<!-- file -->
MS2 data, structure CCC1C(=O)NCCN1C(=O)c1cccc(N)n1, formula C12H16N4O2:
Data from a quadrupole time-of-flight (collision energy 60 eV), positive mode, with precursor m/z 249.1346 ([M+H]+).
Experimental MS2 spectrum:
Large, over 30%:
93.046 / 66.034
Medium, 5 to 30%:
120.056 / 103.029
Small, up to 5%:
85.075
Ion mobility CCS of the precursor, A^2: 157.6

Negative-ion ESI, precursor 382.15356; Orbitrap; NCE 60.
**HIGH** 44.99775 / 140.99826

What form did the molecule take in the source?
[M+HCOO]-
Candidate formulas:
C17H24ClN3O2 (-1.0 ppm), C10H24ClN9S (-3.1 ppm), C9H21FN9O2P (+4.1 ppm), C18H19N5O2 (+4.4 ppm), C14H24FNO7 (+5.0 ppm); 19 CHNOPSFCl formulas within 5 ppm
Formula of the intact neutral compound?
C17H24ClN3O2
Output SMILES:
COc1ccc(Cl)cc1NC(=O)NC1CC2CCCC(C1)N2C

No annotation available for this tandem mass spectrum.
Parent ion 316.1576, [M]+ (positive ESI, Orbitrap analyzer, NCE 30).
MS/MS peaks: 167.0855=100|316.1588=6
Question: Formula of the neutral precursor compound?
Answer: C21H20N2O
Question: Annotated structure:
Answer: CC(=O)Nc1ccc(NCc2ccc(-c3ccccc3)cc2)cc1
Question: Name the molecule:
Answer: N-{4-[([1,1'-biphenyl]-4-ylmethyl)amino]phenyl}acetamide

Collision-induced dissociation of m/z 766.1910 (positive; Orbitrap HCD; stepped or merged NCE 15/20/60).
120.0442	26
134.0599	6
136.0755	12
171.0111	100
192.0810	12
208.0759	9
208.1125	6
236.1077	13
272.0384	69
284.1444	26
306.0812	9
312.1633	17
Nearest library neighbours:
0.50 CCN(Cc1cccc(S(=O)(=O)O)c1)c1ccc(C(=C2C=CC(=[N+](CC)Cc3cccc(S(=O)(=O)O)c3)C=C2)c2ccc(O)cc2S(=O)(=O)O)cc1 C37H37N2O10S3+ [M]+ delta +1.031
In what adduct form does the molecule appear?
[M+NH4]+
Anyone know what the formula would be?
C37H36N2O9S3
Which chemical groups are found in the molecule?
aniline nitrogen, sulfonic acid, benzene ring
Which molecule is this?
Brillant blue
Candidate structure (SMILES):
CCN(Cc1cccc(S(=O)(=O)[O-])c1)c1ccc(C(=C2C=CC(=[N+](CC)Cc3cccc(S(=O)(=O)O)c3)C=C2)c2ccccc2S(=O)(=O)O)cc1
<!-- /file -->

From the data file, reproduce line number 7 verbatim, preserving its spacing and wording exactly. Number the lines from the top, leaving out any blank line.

120.056 / 103.029